Posted in Different Scriptures, Spoken Word

Ecclesiastes 5:1-20

I come before You, aware of my faults
Aware of my penchant for error
I know that being unclean in Your presence
Is enough to fill me with terror

I look on my moments of worship
So quick to fill silence with noise
It seems a common self-defense
The shame of my sin oft’ deploys

Yet here I’ve permission for silence
As You’ve also silenced my shame
The accuser unable to point a finger
You’ve covered me with Your own Name

For You are the source of all justice
In You are all wrong things made right
Here as I come and be silent, Lord
Grant me to see with Your sight

It is good to live today all for You
Laboring not for tomorrow, but more
Aware of the context eternity brings
Knowing Your Love is assured

The gift of enjoyment You offer
Joy that integrates all with your Way
Grace that invites New foundation
Not for past, or for future, but Today

Posted in Different Books, Different Scriptures

Promoting Relationship…

As a pastor, I am always wanting to grow in my understanding of relationships. The psychology, sociology, and neurology that go into the ways we relate to one another, ourselves, and even the ways we pursue a relationship with God are of significant value.

Presently, that means I’m reading a book called “Missing Each Other: How to Cultivate Meaningful Connections”. One of the technology books I read with our older daughters this past year talked about the importance of face to face interactions in terms of building healthy relationships. It ranked the strength of communication styles for building a deepened connection, and texting (a primary form of communication for most of us) was toward the bottom, under phone calls, video chats (another primary form under COVID), and of course the number one – face to face, in person, conversation.

With such a low amount of connecting in person during the past couple of years, it’s no wonder that the worlds of psychology, sociology, and neurology are paying attention also, and figuring out how to help people understand (and of course, I realize, capitalize on this moment for profit-making also). Whether you’re an extrovert or an introvert, you’ve experienced loneliness during the past couple of years, and if their research for human relationships holds similar for our relationship with God (my guess is, there are definitely connections), you might be feeling a bit disconnected from the presence of God as well.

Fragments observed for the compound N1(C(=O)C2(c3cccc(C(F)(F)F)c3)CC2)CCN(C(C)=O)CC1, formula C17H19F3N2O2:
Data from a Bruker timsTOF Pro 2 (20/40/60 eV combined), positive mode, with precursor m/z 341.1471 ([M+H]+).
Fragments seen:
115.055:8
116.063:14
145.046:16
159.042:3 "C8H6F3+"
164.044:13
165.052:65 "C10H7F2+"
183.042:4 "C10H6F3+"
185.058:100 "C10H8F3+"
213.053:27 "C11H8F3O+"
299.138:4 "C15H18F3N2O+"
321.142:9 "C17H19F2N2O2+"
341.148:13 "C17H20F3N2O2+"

One of the basic premises of the book, is that their research shows a fundamental part of building more meaningful connections is this element called “Attunement”. They break it down into four components: “relaxed awareness, listening, understanding, and mutual responsiveness.” The book goes into exploring these components, offering ways to become more aware, research to understand & improve each area, and exercises they have found to be helpful. Of course, it’s written for all people, and not a “religious” book. You won’t find them suggesting meditation on scripture, quiet breath-prayer/prayer walks, cultivating an awareness of God’s presence, etc. But they still offer some helpful insight, which can be adapted as needed.